“So, just to be clear, you say he didn’t wear gloves. Is that correct?”
The officer sounds blasé, as if this kind of thing happens every day.
“Doesn’t. I said he ‘doesn’t’ wear gloves. Are you saying he’s dead?”
“I’m asking the questions. Is this, or is this not, his hand?”
Again, he makes it sound mundane; perhaps there’s a match on — his mates will be there already, swigging beer and bad-mouthing the ref.
I look at the hand, isolated on the surgical tray, and imagine being asked to perform an anatomical dissection. I swallow back bile, bitter and rancid.
It is John’s; even detached like this, it’s easy to identify. Towards the end, his hand began to appear as something separate from the rest of him, whether signalling to me from across a room that I’d talked for long enough, or snapping out to stop my own hand from reaching for another glass. “Do you think that’s wise?” he’d say. Later, the same hand would slap my cheek and turn my face to his. He liked me to witness his frenzied orgasm in his eyes. John always could perform, even under stress.
“The hand is his,” I say, “the glove I don’t recognise.”
He scribbles a note — highly subjective, no doubt; perhaps it concerns my off-hand manner. I wonder if he wrote that: “off-hand”.
“You said in your statement that you haven’t seen Mr. Phillips for some time. Can you explain why?”
“I assumed he’d found someone else to fleece.”
Someone who preferred to be slapped by leather gloves; he always was a showy bastard.
“Isn’t that a lady’s glove,” I ask, “on his hand?”
“Again, Miss Denby, I’m asking the questions. Well? Didn’t you think to report him as missing?”
“I would have thought that was for his wife to do? You have spoken to her?”
“Mrs Phillips is not in a position to assist us with our enquiries.”
I should probably tell him about the money John owes me; at the time he said it wouldn’t cover even half the debt he’d built up at the tables.
“I take it you suspect foul play?”
“Mrs. Phillips’ body was recovered this morning.”
Not discovered, but recovered. Bodies are only ever recovered from rivers, aren’t they?
“Actually,” I say, “I meant Mr. Phillips.”
“Ah.” He pauses; shifts in his seat. “Miss Denby, in our experience a hand is rarely separated from its body for benign purposes.”
It’s the money. It must be about the money.
“Was he alive? When it was cut off, I mean.”
I feel an unexpected surge of tenderness for John; there was a time when the hand would stroke, or caress.
The officer refers back to his notes.
“Forensics say a large-bladed knife; a cleaver perhaps. Do you cook, Miss Denby?”
Nice segue; not very subtle.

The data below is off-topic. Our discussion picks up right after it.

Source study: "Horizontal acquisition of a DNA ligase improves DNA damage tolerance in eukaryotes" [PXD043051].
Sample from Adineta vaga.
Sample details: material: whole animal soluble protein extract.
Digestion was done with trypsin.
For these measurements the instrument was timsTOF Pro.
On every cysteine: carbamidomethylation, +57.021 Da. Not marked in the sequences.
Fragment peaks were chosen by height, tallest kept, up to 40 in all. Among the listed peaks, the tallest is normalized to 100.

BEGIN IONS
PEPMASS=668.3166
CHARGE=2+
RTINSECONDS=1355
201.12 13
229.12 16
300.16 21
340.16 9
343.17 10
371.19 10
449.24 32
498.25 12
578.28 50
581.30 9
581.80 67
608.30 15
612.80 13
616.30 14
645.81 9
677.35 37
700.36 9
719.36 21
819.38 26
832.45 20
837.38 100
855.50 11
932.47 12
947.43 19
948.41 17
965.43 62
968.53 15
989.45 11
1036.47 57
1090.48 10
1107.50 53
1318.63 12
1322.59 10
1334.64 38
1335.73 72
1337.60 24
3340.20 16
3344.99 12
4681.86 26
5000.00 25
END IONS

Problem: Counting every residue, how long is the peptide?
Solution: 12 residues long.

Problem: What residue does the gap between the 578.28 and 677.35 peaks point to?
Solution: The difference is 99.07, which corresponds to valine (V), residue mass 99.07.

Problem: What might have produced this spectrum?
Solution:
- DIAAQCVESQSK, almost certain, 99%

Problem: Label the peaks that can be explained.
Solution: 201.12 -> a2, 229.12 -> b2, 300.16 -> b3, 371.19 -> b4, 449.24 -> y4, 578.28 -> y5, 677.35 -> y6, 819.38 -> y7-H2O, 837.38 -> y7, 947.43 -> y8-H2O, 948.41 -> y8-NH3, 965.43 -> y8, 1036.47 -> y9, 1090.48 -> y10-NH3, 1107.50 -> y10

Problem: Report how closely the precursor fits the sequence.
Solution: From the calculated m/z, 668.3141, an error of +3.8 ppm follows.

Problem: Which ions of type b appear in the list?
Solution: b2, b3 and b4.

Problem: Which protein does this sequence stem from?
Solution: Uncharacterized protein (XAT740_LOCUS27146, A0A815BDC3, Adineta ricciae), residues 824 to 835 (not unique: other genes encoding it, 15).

“If you mean can I operate a microwave, then yes, I cook. My butchering skills aren’t up to much though, I’m afraid.”
This, you see, is precisely what John’s gesturing hand would try to stop: indiscretions, sarcasms and tittle-tattle. Given the right company, it pours forth like gossamer syrup.
He looks embarrassed and suddenly much younger. A volley of raps rattles the mirror behind him. His superiors.
“Excuse me for a moment.”
There’s nothing much to look at whilst he’s gone, apart from the hand, that is. I stare at the mirror instead; are they giving him a dressing down? Maybe it’s his first solo interview.
As he comes back in, my phone begins vibrating against something in my bag; my keys, I think. If he notices, he doesn’t say.
“I apologise, Miss Denby. That was unnecessary.”
His voice has softened; placatory, almost. For the first time since they brought me in, I feel like a victim.
“Can I ask where you found it?”
The officer pauses for a moment before answering.
“At Mr. Phillips’ house.”
“It’s his wife’s, isn’t it? The glove?”
He nods, eyes gently soothing, before covering the hand with a white cloth. Did she die trying to pay his ransom? Perhaps she refused.
The officer smiles; it seems sincere. In the absence of a grieving wife, he’s still found someone to console. They must have told him to go easy on me; to treat me with kid gloves.
They’d only do that if they thought he was dead, wouldn’t they?
“Miss Denby, were you familiar with all of Mr Phillips’ associates?”
It’s a funny word, associates: the connotations are always unsavoury.
“No. None at all.”
I close my eyes and see how it might have been: a cleaver rising and falling as if trapped inside a spinning zoetrope, projecting a gruesome, staccato animation. And suddenly I’m overcome: is it grief? There’s no proof he’s gone yet.
My phone starts buzzing again, swarming into the thick silence hanging over the table.
“Perhaps you should get that.”
I reach into my bag. It’s my sister.
“Sarah, can I call you back?”
“Is this Alison?” It’s a man’s voice; growling.
“You don’t know me, but we shared an acquaintance.”
The spinning starts again and I try to focus on the officer shuffling his papers.
“Did you hear what I said?”
“Your lover’s debt remains unpaid, Miss Denby.”
“We, that is, your sister and me, thought you might be interested.”
“Can you call back?”
“You’ve got ten minutes.”
They hang up.
I hang up.
The officer’s looking at me.
I don’t know what to say; John once told me my eyes, like cameras, never lie.
“Miss Denby, is there anything you want to tell me?”
Sweat prickles my hairline. Surely my sister would have told them I don’t have that sort of money. I gaze past the officer and meet my reflection in the mirror; I look more like Sarah every day.
“What’s your name?” I ask, meeting his eyes.
“I think, Harry, it’s time your friends came in, don’t you?”
When not ministrating to his passengers’ needs at 30,000 feet, Justin N Davies tends to his own needs in the South of England where he writes flash, shorts and posts for his blog. He has been published at Flashquake and in Words with Jam. His progress on a novel for children is eagerly observed by his niece for whom it was promised some time ago.